The control logic handles reading instructions from memory, and decoding each instruction to appropriately control the passage of data through the processor. It’s also responsible for handling control-flow instructions, mainly conditions and jumps.
Once an instruction is loaded, the control signals set the addresses the register block should read from, what operation the ALU should perform, and where the result should be written back to memory. The logic of how these are implemented is complicated beyond the scope of this post, but can be found here.
On chip registers and caches are built using two inverters feeding back into each other, which keeps a steady state. The two inverters are each built with two transistors, leaving one SRAM bit costing 6 transistors.
Memory cells in DRAM are built with one transistor and one capacitor, which stores a high or low value. The transistor is cutoff until the word line has a high voltage on it, at which point the stored voltage flows out into the bit line.
DRAM technology is slower than SRAM, and therefore makes little sense to put on the CPU. It makes more sense to make DRAM storage massive, and put it on a dedicated memory card. A conversation on the possibility of on-chip DRAM can be found here.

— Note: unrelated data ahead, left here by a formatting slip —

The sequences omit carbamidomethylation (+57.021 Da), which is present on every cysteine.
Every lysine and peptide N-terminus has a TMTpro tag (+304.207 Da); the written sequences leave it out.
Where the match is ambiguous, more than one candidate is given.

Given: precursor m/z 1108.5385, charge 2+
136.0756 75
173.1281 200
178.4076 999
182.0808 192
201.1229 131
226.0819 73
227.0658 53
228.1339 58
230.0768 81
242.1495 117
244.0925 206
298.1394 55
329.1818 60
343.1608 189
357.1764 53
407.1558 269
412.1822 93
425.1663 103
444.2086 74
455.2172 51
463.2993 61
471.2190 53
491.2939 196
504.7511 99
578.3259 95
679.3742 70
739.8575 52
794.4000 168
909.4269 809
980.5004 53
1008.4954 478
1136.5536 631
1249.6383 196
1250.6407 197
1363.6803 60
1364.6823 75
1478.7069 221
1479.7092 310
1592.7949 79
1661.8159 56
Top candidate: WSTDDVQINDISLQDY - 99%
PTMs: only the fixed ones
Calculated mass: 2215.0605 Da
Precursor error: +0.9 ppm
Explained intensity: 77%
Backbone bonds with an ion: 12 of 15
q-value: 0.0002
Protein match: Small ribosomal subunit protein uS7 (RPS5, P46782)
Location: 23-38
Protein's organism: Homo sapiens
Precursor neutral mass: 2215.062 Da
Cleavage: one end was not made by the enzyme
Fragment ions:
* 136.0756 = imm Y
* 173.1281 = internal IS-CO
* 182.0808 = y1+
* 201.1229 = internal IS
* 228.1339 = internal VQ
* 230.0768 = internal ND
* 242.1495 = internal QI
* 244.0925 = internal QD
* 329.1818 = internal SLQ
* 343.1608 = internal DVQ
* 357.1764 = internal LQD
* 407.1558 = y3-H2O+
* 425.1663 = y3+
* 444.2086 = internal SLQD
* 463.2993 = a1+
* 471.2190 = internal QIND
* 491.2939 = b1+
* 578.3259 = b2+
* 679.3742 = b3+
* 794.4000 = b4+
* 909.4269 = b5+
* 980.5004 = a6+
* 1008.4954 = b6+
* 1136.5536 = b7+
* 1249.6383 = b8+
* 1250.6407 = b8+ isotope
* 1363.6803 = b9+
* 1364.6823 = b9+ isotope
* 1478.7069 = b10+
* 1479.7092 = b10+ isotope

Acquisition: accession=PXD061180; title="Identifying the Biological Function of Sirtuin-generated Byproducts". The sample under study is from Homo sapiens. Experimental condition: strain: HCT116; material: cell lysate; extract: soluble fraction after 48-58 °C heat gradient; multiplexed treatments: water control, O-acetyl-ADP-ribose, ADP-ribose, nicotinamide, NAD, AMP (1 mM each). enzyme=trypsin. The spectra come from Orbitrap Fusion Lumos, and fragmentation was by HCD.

Hard drives store and load data from small magnetic wells on magnetic disks, similar to how CDs and magnetic tapes are used in other media. Because the data is stored by changing the magnetic state of the disk, data is stored even when the disk isn’t actively powered.
Keeping spinning disks in a portable device like a laptop is a bit dicey. Luckily, drives with no moving parts exist.
Solid State Drives
Solid state drives have no moving parts, and use flash gates like those above to store data by holding some permanent electric field in the floating gate. The gate is sandwiched with insulating silicon oxide, so it’s charge state doesn’t change when the drive is powered off.
This form of storage is much faster than a hard drive, in part because there aren’t mechanical components to wait on. Also, flash memory can be incorporated directly into a circuit, which allows tighter integration of storage and circuitry.
Implementing Logic Gates